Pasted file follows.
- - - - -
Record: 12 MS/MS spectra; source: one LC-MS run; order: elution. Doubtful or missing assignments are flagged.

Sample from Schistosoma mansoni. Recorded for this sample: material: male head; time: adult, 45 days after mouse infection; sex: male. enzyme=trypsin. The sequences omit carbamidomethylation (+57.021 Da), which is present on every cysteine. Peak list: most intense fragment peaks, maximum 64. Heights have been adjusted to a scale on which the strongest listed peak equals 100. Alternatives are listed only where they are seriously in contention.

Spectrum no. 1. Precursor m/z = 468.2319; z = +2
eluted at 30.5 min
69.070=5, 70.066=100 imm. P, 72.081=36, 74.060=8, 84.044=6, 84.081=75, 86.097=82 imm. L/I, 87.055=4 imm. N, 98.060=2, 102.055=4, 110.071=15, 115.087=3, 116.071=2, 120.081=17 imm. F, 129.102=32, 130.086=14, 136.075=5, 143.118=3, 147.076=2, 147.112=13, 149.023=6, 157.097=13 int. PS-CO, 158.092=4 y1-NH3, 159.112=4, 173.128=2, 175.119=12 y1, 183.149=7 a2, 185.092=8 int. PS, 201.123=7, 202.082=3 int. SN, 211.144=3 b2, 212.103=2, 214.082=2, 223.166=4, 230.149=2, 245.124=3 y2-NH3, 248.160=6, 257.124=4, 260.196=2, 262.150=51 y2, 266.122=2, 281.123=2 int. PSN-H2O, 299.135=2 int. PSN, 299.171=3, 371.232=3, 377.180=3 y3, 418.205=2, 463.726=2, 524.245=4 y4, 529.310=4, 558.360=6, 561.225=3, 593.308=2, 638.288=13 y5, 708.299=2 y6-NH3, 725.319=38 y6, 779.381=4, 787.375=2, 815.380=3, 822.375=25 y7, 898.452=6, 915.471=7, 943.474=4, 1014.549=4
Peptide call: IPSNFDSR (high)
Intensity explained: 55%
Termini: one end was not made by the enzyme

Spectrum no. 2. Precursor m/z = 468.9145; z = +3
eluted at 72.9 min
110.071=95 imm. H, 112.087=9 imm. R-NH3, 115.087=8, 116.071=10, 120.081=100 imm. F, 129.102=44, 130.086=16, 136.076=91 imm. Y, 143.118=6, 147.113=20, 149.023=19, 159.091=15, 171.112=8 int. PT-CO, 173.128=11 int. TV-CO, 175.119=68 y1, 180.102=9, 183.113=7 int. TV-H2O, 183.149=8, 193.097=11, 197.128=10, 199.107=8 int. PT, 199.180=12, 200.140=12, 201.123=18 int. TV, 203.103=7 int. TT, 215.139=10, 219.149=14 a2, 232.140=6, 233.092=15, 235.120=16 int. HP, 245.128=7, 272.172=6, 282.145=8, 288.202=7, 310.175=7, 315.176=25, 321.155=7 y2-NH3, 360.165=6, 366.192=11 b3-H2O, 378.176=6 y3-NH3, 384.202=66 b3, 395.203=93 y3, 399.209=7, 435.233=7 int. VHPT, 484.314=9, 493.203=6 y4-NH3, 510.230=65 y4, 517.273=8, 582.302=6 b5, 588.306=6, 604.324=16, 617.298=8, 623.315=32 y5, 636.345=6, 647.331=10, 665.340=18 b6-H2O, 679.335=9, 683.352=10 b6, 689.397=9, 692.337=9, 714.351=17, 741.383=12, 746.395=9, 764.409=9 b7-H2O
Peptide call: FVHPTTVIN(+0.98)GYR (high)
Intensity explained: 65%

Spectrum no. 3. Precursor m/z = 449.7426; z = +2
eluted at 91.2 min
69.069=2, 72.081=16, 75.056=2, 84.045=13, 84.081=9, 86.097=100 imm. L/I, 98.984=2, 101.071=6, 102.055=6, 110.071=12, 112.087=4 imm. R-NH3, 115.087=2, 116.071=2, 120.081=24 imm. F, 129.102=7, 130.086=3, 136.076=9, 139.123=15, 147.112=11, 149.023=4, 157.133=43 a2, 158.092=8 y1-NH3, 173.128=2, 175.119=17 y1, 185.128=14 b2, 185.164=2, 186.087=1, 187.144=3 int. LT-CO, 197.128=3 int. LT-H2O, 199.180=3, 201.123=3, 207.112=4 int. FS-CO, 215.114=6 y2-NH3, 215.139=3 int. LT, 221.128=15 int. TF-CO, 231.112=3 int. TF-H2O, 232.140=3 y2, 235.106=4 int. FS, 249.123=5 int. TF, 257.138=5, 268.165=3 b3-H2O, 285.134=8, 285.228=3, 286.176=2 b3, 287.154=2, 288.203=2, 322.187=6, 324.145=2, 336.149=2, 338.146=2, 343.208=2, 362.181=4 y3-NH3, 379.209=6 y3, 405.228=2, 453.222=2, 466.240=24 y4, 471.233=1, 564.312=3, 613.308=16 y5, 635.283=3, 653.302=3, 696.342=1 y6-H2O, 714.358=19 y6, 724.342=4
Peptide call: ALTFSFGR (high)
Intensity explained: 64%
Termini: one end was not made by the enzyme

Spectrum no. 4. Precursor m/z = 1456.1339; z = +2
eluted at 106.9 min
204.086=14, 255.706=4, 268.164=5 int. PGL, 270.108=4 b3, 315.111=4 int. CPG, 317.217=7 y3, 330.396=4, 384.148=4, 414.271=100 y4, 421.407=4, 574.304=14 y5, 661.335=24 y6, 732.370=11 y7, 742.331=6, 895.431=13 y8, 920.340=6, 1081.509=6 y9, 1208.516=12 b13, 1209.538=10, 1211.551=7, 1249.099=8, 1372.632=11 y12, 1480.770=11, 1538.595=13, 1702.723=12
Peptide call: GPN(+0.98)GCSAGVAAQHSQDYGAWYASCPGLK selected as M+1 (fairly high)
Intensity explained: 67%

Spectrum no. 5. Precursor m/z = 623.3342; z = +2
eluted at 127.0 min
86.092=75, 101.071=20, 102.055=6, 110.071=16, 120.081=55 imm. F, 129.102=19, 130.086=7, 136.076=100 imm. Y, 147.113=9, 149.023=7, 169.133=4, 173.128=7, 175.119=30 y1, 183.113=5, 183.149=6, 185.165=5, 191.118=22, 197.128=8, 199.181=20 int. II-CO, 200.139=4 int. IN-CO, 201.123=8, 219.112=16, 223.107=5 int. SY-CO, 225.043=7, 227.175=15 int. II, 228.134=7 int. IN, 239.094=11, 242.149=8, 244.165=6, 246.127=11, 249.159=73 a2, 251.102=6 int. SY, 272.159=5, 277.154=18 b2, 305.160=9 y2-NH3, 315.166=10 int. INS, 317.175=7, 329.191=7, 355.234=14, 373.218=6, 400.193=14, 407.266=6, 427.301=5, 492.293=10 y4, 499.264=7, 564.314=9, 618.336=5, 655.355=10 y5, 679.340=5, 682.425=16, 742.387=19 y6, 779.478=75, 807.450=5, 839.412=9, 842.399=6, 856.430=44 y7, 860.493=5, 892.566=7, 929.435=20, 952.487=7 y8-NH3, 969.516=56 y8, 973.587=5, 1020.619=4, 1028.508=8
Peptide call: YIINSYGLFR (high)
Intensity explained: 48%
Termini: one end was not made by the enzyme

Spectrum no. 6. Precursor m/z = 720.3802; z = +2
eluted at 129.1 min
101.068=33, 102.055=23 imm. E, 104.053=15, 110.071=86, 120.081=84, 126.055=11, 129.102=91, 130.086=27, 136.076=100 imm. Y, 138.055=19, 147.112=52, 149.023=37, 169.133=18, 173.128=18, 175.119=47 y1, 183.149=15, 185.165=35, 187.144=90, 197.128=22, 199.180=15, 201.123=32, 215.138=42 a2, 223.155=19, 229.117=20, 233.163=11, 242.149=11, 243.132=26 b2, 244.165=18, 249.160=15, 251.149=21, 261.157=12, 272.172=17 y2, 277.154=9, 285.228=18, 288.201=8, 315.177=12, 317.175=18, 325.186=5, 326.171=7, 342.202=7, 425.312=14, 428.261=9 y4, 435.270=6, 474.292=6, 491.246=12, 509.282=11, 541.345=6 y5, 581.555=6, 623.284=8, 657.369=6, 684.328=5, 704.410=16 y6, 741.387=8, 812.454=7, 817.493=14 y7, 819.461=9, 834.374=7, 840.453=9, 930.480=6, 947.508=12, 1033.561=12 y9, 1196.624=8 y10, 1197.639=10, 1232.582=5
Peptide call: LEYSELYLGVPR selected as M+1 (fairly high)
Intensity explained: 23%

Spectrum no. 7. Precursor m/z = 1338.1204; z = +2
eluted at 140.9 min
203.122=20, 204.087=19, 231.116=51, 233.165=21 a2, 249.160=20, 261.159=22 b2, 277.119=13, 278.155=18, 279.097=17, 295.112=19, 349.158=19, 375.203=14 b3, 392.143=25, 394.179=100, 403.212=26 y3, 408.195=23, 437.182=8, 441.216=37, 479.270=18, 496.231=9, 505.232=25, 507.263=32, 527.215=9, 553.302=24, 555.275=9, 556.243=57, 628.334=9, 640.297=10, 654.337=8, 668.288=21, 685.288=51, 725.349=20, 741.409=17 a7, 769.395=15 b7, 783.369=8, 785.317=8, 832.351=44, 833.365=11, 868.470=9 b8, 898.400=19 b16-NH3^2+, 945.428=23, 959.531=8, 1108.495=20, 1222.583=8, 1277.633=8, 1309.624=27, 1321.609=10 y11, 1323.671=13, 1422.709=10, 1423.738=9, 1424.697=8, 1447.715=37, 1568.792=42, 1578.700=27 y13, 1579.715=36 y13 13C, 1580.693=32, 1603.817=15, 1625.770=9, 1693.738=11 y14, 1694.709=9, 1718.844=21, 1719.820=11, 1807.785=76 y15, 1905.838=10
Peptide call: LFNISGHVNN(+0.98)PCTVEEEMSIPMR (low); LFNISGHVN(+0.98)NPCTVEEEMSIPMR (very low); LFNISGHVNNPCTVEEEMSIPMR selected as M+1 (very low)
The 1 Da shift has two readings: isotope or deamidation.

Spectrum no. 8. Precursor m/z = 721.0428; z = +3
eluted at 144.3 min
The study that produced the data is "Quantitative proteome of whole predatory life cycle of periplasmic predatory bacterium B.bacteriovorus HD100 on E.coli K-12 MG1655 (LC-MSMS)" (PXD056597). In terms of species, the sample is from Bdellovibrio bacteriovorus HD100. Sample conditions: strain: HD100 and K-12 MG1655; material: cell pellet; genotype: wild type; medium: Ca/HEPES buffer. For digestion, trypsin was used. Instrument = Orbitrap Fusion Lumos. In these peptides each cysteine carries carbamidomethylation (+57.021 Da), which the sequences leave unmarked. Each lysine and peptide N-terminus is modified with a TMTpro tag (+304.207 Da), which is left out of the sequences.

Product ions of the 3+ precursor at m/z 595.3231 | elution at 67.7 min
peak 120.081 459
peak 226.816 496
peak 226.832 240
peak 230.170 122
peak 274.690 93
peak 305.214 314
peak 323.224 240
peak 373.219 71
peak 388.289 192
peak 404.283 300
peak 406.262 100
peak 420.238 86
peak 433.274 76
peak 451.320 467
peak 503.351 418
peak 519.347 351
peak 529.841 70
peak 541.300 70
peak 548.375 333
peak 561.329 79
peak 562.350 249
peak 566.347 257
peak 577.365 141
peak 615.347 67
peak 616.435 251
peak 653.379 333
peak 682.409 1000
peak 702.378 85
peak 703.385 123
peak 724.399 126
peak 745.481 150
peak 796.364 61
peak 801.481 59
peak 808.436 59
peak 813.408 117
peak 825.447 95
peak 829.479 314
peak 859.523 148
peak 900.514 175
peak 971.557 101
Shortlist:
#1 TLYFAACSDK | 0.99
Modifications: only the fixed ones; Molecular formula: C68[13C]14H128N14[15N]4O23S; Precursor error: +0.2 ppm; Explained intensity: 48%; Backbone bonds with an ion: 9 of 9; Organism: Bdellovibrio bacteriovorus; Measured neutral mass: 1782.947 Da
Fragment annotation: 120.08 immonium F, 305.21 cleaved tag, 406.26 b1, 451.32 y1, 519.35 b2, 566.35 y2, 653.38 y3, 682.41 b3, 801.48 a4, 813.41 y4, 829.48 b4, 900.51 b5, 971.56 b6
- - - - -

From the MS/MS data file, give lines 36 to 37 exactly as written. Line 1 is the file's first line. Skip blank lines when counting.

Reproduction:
Spectrum no. 7. Precursor m/z = 1338.1204; z = +2
eluted at 140.9 min